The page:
I remember watching the original Scream when it came out, and I think many genre fans shared my rather schizophrenic reaction.
On the one hand, I was pleased as punch to see my beloved horror genre finally getting some positive attention with big names, a decent budget, and solid reviews. On the other hand, I resented the implication that horror was “usually” trash but that this one was good stuff, that it “reinvigorated” the genre, and that what made it good was its willingness to violate rules that most slasher flicks stuck to like glue.
Ultimately, I decided I liked the film because it was good, clean slasher fun in the Nightmare on Elm Street tradition: mocking and self-aware, but with creative deaths and a decent body count.
If I’m being honest, American horror wasn’t in the greatest shape as a genre in 1996: big budget gothic such as Mary Shelley’s Frankenstein and Interview with a Vampire came out in 1994, but there wasn’t a lot of exciting stuff coming out in the early nineties. I’d note 1992’s Candyman as a standout slasher, and 1994 also saw the great Italian film Cemetary Man (Dellamorte Dellamore), but lists of films in this period also reveal a lot of dreck: Leprechaun sequels, Children of the Corn IV, et cetera.
So, as always happens, something comes along to repopularize horror; in 1996, it was Scream. We laughed, we squealed, and a good time was had by all.
In 2011, we have Scream 4, and there are a lot of critics out there saying that it has, yet again, “reinvigorated” horror. I’m not sure that the metaphor holds this time, however, for two reasons.
First, is horror in terribly bad shape right now? I really don’t think so. We’ve had great recent films such as Let the Right One In and Drag Me to Hell. Zombies are eating brains and taking names on prime-time TV in The Walking Dead. Anyone complaining that horror is dead is not paying attention.
Second, Scream 4 just is not that good. It’s certainly not bad; if you’re a horror/ slasher fan, you’ll enjoy it heartily because it’s fun and a little innovative. But it’s not a great film. Let’s not allow ourselves to be “reinvigorated” and reinvented by every moderately competent movie that comes along.
This 2011 version of Scream returns to Woodsboro, site of the original murders in Scream, to catch up with the surviving cast of the previous trilogy: Gail Weathers (Courtney Cox), now married to Sheriff (!) Dewey (David Arquette), and Sidney Prescott (Neve Campbell), who has returned to her hometown on a book tour. While in town, Sidney is staying with family: an aunt and a cousin Jill, and Jill’s circle of friends provides the new teen fodder for the villain. This psycho killer begins replicating the events of the original murders with a new bunch of teenage friends, creating a murder spree that is both "remake" and "sequel."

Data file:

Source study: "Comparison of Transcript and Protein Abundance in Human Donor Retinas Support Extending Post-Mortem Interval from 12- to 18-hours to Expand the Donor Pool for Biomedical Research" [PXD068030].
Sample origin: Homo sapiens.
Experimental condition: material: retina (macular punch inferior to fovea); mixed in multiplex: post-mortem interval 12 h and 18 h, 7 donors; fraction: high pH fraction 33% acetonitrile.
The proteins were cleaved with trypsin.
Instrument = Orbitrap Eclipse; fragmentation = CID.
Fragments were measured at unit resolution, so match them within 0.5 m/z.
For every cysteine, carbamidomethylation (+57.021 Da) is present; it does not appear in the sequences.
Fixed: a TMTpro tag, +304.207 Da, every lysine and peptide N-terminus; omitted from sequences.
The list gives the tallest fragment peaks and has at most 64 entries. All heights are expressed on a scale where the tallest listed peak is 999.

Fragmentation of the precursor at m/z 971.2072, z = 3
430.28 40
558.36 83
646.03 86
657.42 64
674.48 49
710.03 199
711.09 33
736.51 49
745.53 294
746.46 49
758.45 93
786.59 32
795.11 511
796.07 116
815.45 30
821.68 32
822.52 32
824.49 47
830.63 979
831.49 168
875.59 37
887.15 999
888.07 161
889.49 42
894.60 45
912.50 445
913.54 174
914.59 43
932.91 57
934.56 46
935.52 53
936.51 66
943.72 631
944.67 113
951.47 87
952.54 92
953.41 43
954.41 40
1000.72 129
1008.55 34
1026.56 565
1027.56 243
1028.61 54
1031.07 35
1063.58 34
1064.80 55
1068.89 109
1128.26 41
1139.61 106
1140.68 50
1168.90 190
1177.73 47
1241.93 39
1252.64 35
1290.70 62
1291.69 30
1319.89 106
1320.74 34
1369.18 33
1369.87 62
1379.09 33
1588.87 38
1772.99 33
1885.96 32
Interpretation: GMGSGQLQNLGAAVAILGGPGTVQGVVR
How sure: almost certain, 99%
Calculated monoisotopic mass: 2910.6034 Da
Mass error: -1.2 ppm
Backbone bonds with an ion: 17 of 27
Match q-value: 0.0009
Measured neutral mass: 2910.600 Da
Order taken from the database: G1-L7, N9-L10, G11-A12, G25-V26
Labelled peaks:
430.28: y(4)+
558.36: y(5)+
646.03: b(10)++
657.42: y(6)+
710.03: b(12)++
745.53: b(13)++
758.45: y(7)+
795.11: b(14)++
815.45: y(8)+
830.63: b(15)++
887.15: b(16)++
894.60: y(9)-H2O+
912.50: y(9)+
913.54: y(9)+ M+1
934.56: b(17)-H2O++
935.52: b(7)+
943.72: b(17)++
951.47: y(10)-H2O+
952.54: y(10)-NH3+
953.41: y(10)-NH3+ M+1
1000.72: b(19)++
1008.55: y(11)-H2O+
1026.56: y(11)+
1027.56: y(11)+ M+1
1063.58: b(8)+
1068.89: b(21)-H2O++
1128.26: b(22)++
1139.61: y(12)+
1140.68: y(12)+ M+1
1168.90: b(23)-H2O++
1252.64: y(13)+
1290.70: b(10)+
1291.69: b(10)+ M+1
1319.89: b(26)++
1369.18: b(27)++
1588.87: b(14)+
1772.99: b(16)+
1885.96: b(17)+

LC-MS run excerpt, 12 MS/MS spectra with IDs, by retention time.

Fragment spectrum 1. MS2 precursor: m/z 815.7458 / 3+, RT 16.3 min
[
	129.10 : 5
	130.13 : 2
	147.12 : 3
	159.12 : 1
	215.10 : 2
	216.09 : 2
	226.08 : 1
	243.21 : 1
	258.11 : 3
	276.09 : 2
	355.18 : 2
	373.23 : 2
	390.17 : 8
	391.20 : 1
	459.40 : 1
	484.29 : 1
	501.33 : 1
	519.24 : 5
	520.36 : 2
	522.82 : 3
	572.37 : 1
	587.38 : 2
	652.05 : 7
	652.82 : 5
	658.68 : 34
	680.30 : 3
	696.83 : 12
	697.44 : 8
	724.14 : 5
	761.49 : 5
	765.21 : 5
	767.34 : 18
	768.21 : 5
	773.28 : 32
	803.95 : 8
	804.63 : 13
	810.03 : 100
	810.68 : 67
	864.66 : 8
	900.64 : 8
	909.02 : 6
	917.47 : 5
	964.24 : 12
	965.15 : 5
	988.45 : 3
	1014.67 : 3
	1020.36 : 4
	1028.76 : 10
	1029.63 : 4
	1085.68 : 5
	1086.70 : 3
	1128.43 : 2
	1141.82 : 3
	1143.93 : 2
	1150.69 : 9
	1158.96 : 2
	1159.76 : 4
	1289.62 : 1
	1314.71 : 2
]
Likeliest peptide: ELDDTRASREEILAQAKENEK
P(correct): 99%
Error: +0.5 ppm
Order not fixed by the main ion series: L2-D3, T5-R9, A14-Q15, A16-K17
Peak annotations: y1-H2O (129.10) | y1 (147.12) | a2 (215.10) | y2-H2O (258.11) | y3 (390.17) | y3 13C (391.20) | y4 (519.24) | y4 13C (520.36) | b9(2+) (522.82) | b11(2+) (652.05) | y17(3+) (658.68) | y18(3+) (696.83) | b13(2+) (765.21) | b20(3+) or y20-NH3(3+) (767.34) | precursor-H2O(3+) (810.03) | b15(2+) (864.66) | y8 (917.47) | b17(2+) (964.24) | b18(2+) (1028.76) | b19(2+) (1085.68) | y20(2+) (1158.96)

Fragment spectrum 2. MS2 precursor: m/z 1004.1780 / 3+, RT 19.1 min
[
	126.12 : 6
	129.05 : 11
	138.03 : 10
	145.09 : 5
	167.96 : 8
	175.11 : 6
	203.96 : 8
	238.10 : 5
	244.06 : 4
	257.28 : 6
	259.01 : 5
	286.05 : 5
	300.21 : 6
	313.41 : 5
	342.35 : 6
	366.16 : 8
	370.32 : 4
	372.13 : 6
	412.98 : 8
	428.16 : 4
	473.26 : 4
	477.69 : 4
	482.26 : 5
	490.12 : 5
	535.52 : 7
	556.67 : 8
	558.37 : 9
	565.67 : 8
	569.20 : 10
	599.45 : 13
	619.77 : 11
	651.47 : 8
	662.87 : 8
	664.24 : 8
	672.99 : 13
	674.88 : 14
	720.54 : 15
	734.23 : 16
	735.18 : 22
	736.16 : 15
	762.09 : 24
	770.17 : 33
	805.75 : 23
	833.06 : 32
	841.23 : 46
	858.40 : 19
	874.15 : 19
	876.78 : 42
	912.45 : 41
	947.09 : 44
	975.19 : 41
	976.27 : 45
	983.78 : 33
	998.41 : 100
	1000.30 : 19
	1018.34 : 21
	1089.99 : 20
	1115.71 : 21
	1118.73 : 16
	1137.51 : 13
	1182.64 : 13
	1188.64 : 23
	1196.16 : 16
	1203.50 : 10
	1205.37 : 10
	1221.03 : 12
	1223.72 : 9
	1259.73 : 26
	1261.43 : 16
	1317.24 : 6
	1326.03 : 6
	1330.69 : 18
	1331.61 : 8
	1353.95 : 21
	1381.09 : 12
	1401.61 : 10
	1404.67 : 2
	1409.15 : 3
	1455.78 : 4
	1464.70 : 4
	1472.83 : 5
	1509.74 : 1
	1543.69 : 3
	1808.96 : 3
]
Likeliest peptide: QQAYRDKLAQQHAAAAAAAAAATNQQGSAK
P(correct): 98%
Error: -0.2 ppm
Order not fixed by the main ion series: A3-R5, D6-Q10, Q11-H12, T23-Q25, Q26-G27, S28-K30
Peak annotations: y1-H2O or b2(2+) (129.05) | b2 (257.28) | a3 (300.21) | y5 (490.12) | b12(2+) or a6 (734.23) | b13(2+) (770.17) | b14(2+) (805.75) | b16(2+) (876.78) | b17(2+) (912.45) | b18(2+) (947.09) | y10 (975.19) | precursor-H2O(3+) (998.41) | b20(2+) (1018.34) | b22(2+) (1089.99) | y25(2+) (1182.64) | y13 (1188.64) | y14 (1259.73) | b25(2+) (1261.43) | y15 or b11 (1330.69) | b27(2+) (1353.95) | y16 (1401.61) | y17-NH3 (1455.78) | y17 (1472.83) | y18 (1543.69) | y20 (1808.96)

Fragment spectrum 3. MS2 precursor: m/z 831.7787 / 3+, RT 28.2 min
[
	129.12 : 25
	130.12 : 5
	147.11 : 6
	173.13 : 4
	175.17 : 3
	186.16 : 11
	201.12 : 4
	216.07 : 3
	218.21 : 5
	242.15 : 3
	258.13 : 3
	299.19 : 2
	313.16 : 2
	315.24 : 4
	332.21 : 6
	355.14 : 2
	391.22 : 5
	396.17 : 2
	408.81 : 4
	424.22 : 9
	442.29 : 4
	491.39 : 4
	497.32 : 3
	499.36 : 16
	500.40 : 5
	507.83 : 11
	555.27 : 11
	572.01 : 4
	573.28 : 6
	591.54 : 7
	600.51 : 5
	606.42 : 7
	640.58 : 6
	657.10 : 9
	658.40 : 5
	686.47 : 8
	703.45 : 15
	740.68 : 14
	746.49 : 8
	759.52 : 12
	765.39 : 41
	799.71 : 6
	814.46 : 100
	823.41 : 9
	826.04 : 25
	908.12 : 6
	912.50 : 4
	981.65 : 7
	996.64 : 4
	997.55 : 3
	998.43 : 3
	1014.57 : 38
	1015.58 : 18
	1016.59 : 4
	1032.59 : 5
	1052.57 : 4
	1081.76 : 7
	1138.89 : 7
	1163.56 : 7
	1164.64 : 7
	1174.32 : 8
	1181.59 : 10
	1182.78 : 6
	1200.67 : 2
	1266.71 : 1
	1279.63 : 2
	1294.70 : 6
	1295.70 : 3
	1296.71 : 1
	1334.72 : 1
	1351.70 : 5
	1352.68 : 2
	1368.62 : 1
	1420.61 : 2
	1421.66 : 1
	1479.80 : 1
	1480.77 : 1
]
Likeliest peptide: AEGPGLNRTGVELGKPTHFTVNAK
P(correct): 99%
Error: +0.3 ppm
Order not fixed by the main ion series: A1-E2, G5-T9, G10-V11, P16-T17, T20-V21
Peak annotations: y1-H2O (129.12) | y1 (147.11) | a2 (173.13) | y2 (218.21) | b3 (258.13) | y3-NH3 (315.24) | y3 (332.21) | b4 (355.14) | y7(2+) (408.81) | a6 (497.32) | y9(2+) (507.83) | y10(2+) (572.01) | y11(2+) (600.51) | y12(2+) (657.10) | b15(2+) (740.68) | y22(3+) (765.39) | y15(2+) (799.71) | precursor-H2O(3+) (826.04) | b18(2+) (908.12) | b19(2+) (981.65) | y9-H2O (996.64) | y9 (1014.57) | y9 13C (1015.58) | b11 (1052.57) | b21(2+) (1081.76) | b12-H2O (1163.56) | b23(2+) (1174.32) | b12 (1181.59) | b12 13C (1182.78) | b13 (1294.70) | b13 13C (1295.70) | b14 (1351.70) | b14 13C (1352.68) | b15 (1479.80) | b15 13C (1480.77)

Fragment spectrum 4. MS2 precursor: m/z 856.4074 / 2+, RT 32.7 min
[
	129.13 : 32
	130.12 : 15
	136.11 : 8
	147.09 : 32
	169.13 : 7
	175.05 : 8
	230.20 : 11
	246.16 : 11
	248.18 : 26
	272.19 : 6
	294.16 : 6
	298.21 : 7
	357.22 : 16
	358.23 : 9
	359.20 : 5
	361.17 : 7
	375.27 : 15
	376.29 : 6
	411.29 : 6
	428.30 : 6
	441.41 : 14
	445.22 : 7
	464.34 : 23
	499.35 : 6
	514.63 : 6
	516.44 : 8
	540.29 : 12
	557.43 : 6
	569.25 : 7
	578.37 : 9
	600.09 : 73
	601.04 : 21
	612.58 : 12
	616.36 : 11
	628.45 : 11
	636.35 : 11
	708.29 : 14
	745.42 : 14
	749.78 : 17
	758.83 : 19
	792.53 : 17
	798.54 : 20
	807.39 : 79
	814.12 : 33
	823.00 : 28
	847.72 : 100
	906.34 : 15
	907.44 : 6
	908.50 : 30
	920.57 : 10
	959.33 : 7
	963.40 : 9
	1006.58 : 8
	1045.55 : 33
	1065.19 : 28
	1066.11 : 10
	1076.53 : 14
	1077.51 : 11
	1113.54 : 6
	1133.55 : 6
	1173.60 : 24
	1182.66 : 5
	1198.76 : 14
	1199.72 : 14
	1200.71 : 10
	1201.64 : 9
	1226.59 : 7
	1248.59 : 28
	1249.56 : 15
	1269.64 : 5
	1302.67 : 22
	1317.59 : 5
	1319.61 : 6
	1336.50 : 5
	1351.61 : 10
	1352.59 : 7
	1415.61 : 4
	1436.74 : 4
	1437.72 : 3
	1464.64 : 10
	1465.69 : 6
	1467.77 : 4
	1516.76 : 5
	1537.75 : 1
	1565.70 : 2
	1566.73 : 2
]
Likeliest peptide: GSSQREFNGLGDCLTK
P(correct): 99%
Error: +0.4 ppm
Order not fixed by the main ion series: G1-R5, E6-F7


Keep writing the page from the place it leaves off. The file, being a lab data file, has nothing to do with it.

This is a clever plot device that has the viewer constantly making mental comparisons to the original. "Well, in the first Scream, X dies next, so that means. . . and in the original Scream, X was the killer, so that means. . . ”
It provides for some fun mental gymnastics, as you try to figure out where the new film will duplicate the original and where it will innovate.
My main beef with the film is its oversimplification of its own genre, done in the service of making itself appear more innovative and special than it actually is.
The schtick of Scream 4 is because of the original Scream’s successful debunking of horror tropes, the new rules are there are no rules. Whatever is least expected is what will happen: virgins die, drug users may live, and so forth.
I don’t buy this. Every genre has rules, but that’s not to say every film abides by every rule; any film worth its salt follows tradition in some ways and innovates in others. So, Scream, and by that I mean every film in the series, is just like every other horror film: it holds with tradition in some ways and innovates in others.
This supposed "new rule" (that there are NO rules) provides Scream 4’s subtext, its overt claim to fame and greatness, that it recognizes NO rules and violates your expectations at every turn.
Not true. HERE THERE BE SPOILERS.
Does this film violate the rule that main characters, ones we are already invested in, shouldn’t die? NO. Certainly not. Our beloved Gail, Dewey, and Sidney make it through to the end, though almost no one else does. Saw that coming.
Does this film violate the rule that characters we’re already invested in should not be the killer? NO, though the film enjoys making you suspect Gail, the killer is not one of the three key surviving characters.<>
The big twist, the thing that’s supposed to be so innovative and exciting, is that one of the killers (and yes, like the original Scream there are two) is a girl!!!
Wow! Aren’t we excited? I don’t mind having a girl killer, but the idea that this is such an innovation is a little offensive.
Friday the 13th. Urban Legend. High Tension. It’s been done before, and Scream 4 lacks the balls of some of the previously mentioned films because the girl apparently needed a male friend to pull it off. She couldn’t do it alone.
The new film also has some stuff to say about modern culture, its obsession with fame, its instantaneous news cycle, its desensitization to violence… This is all fine, but it’s presented as if we’re supposed to find it deep.
I did not, and this thread of commentary isn’t even original to the series, since it all showed up in Scream 2 already.
So, go see it. It’s fun. But let’s not talk about anything needing reinvigorating.